I think that would be a better title for this project, Young People Read Old Science Fiction & Fantasy. The premise:
Young People Read Old SF was inspired by something award-winning author Adam-Troy Castro said on Facebook.
nobody discovers a lifelong love of science fiction through Asimov, Clarke, and Heinlein anymore, and directing newbies toward the work of those masters is a destructive thing, because the spark won’t happen. You might as well advise them to seek out Cordwainer Smith or Alan E. Nourse—fine tertiary avenues of investigation, even now, but not anything that’s going to set anybody’s heart afire, not from the standing start. Won’t happen.
This is a testable hypothesis! I’ve rounded up a pool of younger people who have agreed to let me expose them to classic works of science fiction1 and assembled a list of older works I think still have merit. Each month my subjects will read and react to those stories; I will then post the results to this site. Hilarity will doubtless ensue!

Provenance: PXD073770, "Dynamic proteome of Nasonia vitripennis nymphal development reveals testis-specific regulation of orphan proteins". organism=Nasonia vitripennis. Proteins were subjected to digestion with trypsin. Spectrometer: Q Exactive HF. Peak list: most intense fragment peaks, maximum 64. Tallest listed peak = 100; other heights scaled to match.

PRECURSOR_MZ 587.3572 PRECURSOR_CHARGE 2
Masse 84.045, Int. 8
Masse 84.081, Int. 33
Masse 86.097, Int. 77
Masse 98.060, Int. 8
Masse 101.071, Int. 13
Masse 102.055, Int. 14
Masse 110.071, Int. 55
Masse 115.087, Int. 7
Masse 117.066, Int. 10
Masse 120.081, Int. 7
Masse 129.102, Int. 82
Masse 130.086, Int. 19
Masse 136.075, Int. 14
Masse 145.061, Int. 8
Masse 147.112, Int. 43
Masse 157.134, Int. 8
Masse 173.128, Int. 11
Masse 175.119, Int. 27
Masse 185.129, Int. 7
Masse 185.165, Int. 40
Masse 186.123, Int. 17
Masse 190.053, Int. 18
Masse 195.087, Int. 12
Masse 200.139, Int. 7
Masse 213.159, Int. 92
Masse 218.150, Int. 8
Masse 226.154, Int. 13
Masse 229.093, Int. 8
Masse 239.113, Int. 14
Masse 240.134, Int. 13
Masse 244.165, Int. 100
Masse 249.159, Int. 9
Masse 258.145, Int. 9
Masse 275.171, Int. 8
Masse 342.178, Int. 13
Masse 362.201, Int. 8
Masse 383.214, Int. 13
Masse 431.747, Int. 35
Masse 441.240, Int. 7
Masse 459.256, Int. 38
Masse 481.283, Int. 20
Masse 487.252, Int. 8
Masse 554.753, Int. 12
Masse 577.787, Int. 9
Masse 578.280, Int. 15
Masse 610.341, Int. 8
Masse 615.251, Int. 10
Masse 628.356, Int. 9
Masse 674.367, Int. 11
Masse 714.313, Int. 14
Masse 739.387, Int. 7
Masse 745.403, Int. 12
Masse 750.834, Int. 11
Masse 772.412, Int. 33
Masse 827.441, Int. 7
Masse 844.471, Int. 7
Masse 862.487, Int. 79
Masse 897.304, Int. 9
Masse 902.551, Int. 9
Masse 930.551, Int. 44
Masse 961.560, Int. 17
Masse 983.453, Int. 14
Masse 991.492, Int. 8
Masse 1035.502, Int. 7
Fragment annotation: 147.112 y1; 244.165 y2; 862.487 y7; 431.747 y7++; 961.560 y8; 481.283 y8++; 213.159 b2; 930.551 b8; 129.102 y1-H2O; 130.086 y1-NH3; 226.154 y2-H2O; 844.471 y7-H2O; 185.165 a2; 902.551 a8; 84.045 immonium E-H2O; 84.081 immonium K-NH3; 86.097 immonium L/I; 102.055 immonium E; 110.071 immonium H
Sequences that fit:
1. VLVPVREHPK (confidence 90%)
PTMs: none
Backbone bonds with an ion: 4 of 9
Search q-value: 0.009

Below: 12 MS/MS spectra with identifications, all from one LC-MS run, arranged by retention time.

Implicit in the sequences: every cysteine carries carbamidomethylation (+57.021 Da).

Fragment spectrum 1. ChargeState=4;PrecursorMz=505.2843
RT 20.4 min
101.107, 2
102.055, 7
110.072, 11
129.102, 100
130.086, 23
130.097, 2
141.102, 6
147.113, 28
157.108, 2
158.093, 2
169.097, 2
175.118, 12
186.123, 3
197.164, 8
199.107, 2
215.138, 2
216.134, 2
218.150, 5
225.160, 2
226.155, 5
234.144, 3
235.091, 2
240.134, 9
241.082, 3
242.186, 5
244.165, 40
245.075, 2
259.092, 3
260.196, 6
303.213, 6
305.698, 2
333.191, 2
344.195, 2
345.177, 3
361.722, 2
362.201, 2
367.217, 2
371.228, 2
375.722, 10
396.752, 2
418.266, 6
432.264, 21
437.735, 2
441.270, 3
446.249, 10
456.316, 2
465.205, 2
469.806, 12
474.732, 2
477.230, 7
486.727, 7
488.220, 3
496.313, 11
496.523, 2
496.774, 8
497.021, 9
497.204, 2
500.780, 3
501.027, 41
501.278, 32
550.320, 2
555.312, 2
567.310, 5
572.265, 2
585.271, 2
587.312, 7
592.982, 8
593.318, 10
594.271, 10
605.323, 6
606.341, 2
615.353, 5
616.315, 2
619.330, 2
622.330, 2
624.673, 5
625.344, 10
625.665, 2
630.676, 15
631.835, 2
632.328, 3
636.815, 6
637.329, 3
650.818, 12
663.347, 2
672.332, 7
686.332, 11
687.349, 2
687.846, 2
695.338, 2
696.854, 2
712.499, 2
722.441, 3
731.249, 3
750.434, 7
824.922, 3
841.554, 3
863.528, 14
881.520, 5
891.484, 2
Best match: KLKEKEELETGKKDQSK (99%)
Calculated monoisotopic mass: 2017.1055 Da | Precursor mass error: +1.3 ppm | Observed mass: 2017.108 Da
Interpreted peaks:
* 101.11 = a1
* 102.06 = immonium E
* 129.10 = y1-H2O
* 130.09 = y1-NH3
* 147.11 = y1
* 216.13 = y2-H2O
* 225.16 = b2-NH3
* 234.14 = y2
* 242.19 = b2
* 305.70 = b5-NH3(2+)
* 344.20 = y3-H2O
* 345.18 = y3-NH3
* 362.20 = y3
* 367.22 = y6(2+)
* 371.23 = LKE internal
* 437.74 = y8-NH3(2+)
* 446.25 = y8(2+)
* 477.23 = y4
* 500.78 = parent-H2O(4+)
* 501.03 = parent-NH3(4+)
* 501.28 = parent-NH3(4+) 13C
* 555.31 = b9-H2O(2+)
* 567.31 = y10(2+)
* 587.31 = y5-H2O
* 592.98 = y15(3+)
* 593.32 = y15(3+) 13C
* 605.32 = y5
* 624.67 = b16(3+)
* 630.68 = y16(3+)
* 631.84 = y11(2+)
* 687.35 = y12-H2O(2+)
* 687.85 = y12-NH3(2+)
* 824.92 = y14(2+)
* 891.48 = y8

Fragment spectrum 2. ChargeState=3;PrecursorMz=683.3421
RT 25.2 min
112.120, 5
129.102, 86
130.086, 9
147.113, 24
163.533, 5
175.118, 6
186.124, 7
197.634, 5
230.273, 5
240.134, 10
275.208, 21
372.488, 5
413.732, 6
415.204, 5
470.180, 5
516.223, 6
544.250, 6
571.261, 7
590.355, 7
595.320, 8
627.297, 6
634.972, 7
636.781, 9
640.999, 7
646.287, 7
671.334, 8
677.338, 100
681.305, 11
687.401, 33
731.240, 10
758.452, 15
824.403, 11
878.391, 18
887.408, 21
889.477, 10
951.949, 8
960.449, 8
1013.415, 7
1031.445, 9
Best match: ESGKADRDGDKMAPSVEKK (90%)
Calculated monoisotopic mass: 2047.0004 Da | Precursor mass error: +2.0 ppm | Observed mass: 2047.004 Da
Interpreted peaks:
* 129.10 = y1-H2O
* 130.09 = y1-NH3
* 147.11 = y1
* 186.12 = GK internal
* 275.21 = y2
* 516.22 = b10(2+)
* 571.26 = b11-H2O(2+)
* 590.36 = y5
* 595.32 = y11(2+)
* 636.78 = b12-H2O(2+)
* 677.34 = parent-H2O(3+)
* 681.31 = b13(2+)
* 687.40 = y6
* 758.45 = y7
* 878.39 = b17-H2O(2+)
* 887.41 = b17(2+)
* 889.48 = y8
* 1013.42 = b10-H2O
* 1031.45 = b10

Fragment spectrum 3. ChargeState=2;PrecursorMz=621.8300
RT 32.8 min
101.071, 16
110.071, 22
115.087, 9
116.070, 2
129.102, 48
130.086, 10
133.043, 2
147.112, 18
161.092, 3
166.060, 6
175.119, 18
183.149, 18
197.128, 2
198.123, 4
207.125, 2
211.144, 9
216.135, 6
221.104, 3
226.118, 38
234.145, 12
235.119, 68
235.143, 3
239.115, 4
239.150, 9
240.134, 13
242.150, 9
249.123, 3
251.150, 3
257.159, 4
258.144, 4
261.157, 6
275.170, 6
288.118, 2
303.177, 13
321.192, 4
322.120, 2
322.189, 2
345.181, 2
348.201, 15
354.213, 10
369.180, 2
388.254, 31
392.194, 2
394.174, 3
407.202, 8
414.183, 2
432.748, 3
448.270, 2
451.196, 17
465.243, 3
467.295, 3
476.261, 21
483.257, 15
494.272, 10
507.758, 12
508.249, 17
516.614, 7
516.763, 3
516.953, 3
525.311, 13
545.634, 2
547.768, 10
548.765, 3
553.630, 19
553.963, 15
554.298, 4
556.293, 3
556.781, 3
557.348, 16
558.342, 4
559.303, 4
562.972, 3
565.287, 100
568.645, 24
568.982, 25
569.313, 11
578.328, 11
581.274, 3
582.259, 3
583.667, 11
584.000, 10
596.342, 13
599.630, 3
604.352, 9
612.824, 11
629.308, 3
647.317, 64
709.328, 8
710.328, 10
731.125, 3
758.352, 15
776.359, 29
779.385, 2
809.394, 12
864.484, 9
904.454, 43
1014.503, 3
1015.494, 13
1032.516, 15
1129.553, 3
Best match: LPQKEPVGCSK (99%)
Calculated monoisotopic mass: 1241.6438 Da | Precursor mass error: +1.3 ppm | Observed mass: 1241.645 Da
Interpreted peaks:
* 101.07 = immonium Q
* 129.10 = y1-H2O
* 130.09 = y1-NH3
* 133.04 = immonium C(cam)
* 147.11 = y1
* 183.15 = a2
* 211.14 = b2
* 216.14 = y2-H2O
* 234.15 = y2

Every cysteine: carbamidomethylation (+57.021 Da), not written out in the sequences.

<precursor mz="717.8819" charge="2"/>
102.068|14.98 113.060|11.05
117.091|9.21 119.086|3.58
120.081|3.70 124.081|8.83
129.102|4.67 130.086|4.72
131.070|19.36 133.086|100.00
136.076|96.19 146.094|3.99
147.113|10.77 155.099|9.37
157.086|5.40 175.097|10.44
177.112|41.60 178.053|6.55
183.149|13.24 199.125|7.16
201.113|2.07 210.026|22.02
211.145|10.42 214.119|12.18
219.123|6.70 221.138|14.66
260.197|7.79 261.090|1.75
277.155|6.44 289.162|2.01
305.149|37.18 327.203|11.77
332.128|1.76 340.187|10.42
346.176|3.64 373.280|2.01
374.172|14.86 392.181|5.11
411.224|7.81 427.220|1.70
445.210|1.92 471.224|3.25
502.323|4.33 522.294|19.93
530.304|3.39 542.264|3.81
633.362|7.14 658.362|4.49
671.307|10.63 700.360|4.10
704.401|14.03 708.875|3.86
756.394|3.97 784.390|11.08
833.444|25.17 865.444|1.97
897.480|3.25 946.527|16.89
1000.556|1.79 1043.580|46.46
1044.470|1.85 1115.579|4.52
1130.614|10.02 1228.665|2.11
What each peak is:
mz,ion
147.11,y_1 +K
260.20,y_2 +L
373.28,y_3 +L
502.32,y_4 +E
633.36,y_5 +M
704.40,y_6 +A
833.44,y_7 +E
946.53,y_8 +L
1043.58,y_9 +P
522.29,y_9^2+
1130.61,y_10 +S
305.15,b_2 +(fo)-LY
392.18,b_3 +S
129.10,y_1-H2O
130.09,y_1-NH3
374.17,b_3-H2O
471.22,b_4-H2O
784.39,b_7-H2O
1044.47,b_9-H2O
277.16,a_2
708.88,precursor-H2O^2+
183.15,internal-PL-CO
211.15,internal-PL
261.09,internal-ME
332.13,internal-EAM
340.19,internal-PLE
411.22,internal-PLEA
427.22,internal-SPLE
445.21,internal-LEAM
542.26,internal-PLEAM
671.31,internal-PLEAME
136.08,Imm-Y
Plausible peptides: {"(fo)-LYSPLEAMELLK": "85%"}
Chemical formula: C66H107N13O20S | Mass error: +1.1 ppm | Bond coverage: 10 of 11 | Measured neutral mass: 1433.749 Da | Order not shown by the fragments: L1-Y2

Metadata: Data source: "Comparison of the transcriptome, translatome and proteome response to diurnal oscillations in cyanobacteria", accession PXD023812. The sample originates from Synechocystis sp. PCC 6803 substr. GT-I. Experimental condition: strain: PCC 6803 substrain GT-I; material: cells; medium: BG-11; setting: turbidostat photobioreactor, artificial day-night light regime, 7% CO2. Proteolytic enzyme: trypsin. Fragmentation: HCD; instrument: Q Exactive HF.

Unfortunately, it doesn’t hold up well for a couple of reasons.
The sample size is small, and with a limited range of critical ability. Literary criticism actually takes some skill, you know.
None of the critics seem to like this particular genre. Any interesting generational difference is quickly swamped out by the fact that none of these readers are willingly reading this stuff by choice.
I’m an older reader and am predisposed to like SF, and if you hand me Asimov, Clarke, and Heinlein now, I’m going to gak explosively. Genre fiction tends not to age gracefully. Why not torture them with Edgar Rice Burroughs and Hugo Gernsback if it’s hilarity you’re looking for?
One of the clues that will alienate modern readers is not the poor writing, but the casual racism and misogyny. Take a look at that cover of Amazing Stories I’ve put at the top right — you don’t even have to read anything to be saying “OMG, WTF?”.
Packaging matters. Star Wars is hugely popular, but it’s really the same crappy serialized soap opera with ray guns that E.E. “Doc” Smith was writing in the 1920s and 1930s, with the antique stilted dialog updated to modern stilted dialog.
Reading the reviews, I’d have to say that the Adam-Troy Castro Hypothesis is so far well supported. I have to question the sample size and the methodology, however.